• Joe Sal in reply to Oscar Gordon says:

                I guess I have worked with a spectrum of materials, that i just look for the neutral axis, then what happens in both dynamic and static loading of the compression axis and tension axis.

                Much of the time we end up putting reinforcement in the compression axis in case there is a dynamic ‘bounce’ in the structure and the axis switch for brief amounts of time. Mostly assuming concrete has zero tensile strength, even though it has some.

                I’ve had a few engineers ignore advice about reinforcing the compression axis because of dynamics. It’s a sad and expensive thing to see several cracks form in the compression axis of a brand new structure.Report

              • Oscar Gordon in reply to Joe Sal says:

                How do you reinforce the compression axis? Bushings?Report

              • Joe Sal in reply to Oscar Gordon says:

                Just rebar, like you would do in the tensile, as thats what can occur in the bounce. A small duration tensile that occurs in the compression axis, due to dynamics.Report

    • Michael Cain in reply to Damon says:

      If I’m reading the article correctly, Roman concrete requires extended exposure to sea water in order to acquire its durability properties. Sort of limits the opportunities for use…Report

  2. Marchmaine says:

    [Wo6] Yeah, Macron would be popular until he tried to govern.

    There’s a constituency for not-Le Pen, but not a governing coalition… a lot like the US, in reverse.Report

    • LeeEsq in reply to Marchmaine says:

      The French like the work-life balance created by the French welfare state. Any attempt to temper with it will be met with hostility.Report

      • Marchmaine in reply to LeeEsq says:

        Right… but once you get past the not-Le Pen… what exactly did he promise to do?

        Remake the “failed” and “vacuous” French political system; relax labour laws; cut business taxes; reform unemployment system; encourage social mobility; cut public spending (but boost investment); shrink public sector; reduce number of MPs; establish eurozone government; hire 10,000 more police and gendarmes.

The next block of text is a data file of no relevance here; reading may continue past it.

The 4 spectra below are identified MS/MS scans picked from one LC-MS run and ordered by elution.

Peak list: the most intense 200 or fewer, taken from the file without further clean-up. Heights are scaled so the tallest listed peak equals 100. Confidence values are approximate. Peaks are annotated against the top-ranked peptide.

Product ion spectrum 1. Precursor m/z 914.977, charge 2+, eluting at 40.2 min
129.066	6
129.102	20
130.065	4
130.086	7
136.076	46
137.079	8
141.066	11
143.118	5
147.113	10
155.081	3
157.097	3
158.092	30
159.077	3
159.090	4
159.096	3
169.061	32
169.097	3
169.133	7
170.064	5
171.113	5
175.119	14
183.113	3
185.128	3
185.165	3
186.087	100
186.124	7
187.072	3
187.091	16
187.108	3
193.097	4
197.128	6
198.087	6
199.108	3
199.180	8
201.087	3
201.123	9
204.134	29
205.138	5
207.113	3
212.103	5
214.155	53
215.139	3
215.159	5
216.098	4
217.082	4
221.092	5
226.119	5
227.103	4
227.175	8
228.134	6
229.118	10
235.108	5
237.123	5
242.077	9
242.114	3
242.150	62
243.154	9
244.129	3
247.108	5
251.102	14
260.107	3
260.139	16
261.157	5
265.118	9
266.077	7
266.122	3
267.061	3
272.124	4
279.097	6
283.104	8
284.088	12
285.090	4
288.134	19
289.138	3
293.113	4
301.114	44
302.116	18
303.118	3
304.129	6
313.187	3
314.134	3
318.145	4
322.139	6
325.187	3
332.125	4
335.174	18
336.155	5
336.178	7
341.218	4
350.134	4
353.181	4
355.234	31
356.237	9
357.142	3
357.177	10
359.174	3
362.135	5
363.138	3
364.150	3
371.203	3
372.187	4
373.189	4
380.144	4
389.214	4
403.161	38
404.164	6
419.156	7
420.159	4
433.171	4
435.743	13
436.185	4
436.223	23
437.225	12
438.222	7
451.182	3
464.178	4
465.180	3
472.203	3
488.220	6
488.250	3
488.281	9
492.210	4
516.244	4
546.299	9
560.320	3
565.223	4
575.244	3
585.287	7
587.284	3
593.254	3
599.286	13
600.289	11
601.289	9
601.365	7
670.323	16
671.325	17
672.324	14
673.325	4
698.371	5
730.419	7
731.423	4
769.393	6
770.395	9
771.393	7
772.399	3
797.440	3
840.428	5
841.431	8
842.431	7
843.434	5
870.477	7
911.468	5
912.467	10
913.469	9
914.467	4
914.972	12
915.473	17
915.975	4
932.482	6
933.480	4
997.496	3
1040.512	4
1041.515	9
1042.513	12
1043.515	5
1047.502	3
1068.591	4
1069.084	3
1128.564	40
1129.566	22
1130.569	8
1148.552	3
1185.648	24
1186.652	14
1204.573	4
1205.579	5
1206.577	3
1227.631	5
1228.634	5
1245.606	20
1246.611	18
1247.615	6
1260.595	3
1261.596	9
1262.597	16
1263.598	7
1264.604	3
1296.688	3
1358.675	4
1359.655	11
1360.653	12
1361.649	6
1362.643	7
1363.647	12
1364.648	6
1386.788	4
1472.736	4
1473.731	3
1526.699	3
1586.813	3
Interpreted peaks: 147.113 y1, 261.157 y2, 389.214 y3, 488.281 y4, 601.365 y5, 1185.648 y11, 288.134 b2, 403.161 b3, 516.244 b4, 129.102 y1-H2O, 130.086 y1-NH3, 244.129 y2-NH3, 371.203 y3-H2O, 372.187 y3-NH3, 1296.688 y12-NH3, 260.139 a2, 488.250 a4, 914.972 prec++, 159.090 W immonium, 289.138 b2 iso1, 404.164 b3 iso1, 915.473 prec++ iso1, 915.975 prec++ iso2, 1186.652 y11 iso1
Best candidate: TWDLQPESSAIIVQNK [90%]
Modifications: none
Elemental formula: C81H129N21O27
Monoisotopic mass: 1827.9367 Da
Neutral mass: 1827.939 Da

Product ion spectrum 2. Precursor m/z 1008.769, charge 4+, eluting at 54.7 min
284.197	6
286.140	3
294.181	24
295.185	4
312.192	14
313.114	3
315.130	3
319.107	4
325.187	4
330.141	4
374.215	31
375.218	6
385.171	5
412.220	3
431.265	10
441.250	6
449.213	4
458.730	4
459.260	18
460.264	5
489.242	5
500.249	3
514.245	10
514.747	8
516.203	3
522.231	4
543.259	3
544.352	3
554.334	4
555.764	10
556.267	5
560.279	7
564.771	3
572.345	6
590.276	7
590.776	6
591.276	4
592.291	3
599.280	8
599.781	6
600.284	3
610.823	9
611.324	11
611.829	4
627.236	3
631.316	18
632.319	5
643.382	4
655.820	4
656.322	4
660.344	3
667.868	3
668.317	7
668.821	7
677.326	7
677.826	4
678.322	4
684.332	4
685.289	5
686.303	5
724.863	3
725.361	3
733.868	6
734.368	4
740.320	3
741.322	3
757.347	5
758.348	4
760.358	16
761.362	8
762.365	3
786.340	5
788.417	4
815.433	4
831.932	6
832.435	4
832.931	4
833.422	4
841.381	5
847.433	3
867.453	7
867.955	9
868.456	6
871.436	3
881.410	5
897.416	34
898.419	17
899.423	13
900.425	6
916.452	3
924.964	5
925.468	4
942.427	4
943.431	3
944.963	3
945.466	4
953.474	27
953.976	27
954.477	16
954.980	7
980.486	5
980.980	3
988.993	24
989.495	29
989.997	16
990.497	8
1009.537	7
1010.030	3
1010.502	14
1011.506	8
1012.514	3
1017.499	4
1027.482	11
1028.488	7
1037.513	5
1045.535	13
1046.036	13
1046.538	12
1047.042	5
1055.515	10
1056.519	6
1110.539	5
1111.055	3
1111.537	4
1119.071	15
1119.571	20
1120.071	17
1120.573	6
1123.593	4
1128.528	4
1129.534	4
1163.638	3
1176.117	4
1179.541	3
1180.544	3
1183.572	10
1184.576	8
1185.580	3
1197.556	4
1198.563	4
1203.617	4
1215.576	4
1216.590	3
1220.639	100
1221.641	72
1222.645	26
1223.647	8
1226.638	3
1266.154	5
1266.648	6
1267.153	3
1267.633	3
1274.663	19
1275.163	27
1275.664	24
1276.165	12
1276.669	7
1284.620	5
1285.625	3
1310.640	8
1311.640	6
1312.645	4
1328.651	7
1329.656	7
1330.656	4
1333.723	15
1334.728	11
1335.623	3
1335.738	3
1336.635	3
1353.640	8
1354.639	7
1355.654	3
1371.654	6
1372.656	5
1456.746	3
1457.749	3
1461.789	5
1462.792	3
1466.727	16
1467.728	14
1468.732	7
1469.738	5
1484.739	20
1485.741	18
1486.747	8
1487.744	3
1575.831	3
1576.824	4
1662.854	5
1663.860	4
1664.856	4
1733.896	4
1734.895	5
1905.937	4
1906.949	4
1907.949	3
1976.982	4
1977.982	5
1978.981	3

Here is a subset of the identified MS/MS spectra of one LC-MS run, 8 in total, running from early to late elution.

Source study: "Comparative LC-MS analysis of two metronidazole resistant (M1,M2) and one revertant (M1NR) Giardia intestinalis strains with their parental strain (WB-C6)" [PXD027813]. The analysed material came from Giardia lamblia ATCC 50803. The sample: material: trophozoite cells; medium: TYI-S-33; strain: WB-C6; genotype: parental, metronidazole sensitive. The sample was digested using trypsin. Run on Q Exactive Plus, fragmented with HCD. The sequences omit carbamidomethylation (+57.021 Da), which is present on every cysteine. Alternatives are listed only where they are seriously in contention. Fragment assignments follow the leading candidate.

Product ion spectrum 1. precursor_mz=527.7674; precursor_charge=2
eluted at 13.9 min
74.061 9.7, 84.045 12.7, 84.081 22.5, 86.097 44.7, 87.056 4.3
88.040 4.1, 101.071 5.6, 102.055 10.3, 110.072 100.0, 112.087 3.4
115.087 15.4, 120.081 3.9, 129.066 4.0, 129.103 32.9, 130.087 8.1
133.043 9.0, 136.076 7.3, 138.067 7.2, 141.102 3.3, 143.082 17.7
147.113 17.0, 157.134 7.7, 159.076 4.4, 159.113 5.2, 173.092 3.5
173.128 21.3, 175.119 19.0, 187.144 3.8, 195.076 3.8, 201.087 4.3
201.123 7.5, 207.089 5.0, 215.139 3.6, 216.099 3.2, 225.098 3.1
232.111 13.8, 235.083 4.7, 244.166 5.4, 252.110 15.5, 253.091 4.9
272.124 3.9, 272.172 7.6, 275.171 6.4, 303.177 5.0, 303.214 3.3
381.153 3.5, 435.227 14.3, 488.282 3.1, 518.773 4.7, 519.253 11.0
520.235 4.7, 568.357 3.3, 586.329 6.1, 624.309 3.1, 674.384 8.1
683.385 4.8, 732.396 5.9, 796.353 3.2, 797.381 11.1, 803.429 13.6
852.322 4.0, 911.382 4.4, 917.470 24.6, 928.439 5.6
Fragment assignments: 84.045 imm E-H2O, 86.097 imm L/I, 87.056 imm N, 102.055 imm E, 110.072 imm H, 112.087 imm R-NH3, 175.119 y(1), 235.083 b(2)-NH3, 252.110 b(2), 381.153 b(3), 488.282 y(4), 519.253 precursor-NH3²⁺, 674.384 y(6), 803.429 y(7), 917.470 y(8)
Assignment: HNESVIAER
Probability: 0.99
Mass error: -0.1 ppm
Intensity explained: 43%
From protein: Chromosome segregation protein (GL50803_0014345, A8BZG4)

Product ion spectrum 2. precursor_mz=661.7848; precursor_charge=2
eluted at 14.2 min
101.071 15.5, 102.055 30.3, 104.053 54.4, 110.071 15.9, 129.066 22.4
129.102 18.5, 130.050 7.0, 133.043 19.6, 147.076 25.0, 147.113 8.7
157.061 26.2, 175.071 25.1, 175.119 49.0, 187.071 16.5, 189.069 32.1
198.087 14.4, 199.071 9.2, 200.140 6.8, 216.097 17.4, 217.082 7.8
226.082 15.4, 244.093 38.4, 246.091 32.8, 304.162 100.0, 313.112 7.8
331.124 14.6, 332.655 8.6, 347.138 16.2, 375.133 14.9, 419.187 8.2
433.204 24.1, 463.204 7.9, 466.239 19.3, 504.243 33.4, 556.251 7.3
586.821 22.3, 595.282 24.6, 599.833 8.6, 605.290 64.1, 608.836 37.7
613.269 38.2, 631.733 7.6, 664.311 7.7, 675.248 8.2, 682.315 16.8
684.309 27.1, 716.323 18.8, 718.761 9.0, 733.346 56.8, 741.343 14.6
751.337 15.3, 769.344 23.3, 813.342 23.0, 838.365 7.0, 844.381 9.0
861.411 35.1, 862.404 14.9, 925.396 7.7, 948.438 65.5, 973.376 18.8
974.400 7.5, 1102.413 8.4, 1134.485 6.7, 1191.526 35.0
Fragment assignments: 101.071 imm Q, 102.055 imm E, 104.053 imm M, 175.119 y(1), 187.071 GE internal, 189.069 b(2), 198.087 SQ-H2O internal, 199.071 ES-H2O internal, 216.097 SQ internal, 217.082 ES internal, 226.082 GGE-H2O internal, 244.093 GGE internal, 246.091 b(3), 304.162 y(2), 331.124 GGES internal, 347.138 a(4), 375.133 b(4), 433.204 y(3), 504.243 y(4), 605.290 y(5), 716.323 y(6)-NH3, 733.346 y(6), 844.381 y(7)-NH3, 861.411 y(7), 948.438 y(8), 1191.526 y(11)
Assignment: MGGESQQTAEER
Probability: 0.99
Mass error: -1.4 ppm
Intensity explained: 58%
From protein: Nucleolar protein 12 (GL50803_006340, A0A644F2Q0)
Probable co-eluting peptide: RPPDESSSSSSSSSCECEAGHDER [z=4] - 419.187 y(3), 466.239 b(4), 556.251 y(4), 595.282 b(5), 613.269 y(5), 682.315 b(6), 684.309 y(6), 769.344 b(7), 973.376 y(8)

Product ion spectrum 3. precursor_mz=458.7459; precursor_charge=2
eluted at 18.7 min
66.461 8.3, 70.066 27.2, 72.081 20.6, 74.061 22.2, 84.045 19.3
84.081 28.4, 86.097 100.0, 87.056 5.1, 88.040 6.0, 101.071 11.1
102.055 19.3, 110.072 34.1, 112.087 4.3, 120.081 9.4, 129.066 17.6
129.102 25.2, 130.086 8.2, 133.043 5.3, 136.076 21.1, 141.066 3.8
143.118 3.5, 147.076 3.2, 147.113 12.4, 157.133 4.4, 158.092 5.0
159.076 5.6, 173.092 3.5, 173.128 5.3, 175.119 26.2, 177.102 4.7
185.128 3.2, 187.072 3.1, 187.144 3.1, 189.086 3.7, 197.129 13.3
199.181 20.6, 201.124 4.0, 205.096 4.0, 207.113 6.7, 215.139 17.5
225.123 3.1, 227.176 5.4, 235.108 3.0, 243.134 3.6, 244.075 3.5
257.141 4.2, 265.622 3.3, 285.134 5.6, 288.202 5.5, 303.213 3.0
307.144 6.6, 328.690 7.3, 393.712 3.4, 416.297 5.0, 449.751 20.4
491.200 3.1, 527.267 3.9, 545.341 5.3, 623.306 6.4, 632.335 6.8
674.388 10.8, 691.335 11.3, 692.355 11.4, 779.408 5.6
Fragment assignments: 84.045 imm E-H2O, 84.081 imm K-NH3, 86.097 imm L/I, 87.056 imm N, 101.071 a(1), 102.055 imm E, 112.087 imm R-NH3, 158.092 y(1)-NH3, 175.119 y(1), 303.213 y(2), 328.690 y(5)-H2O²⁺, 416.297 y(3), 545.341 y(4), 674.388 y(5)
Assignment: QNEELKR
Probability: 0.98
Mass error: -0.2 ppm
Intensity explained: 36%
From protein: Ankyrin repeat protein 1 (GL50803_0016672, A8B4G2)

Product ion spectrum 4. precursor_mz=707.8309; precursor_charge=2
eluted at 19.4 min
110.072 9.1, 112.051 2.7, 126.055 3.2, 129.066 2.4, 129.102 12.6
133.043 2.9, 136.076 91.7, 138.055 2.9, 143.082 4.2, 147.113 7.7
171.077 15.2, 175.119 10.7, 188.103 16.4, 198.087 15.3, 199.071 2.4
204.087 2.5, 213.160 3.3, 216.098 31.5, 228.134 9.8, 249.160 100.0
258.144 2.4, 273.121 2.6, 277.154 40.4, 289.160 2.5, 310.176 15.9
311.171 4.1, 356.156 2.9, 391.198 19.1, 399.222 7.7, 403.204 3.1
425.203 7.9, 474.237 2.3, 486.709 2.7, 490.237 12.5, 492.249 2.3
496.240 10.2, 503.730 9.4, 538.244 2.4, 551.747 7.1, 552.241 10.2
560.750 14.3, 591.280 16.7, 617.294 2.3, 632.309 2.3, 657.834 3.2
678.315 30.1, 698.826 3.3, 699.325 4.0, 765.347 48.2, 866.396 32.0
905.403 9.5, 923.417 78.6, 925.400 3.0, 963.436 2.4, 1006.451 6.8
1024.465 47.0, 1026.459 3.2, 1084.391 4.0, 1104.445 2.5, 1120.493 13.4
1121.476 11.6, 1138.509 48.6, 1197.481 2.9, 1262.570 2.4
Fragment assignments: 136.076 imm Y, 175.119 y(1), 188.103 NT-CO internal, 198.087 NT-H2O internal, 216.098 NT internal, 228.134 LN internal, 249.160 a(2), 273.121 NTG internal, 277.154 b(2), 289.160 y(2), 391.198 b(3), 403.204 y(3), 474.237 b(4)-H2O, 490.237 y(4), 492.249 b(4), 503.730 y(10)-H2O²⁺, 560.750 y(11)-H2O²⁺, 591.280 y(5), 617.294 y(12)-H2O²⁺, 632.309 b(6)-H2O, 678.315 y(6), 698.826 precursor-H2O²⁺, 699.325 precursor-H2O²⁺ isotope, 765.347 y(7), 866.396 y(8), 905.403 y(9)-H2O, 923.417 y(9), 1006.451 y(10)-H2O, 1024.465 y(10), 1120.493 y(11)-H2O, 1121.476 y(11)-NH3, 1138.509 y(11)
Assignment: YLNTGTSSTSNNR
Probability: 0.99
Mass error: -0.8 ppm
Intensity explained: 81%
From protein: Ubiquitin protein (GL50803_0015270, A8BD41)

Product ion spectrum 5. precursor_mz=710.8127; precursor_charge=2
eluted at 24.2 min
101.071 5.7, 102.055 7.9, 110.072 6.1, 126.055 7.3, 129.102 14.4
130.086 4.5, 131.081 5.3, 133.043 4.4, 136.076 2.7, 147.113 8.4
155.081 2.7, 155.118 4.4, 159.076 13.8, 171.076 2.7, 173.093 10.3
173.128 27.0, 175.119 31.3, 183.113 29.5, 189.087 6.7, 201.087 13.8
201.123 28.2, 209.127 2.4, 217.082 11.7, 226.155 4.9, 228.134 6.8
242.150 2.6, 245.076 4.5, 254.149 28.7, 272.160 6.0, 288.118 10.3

Those are a lot of bœufs in line for a good goring by a political neophyte. Gore me once, shame on you; Gore me twice and I get to stone you. {or something like that}Report

  3. Michael Cain says:

    [Wo7] I would say it’s less that Britain is done with capitalism than that they beginning to understand Cain’s Law™: Any situation in which it is easier to become wealthy by manipulating financial instruments than by producing the underlying goods and services will end badly.Report

    • A while back, Lion of the Blogosphere used to write quite a bit about “Value Transference” in contrast to value creation. I didn’t agree with all of his characterizations, but a lot of what he said made sense.Report

    • Oscar Gordon in reply to Michael Cain says:

      It’s like an electrical transmission network. Sure, you can probably just keep the electricity flowing through the network, but at some point it has to leave the network and do actual work, or the system losses will eat it up.Report

    • Pinky in reply to Michael Cain says:

      Michael, if you’re interested, you may enjoy reading “Institutions, Institutional Change, and Economic Performance” by economic historian Douglass North. It’s the fleshed-out version of your law.Report

      • Joe Sal in reply to Pinky says:

        That looks like it plugs into state capitalism a little too easy, also Wills comes out of the Marx class based analysis.

        Cain’s Law appears to work over a broader range of analysis, since his starting parameters are less dependent on frameworks.

        (Now I’m curious as to the history)Report

  4. Pinky says:

    Wo5: That map looks like a game of “18Civs” in Civilization IV. Rome wisely picked off other European powers early, and is grinding away at research. But China has emerged to dominate Asia, and just took Russia. Rome will be down to a few cities in the next 50 turns.Report

  5. Kolohe says:

    Wo5 – the war elephant in the room that he doesn’t talk about is that Britain was a significant part of the Roman empire at its height.Report